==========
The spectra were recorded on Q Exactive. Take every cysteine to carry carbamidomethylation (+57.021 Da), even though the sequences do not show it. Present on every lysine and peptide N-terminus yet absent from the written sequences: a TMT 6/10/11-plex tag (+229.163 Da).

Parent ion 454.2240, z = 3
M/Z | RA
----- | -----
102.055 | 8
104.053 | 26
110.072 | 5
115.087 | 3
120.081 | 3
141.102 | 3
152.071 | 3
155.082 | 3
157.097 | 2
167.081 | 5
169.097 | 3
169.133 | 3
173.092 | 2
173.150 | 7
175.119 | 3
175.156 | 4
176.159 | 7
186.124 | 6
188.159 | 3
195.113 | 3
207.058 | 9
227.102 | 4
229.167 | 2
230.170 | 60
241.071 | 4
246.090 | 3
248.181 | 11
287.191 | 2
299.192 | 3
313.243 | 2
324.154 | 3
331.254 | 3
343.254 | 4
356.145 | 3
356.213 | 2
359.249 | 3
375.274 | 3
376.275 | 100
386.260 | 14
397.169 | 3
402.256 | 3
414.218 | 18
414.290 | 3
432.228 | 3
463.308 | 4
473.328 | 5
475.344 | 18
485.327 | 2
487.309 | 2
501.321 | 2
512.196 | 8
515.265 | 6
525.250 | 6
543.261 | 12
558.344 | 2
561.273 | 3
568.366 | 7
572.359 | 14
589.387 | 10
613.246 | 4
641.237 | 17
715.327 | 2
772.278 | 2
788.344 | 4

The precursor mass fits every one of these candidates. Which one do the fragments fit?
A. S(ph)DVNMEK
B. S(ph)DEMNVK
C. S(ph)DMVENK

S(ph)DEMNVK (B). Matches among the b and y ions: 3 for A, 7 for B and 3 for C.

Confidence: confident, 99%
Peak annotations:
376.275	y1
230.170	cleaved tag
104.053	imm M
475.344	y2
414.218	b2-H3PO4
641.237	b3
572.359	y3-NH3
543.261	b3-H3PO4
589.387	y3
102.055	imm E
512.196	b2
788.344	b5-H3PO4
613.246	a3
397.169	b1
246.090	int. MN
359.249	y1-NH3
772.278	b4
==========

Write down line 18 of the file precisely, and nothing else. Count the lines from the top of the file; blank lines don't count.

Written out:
173.150 | 7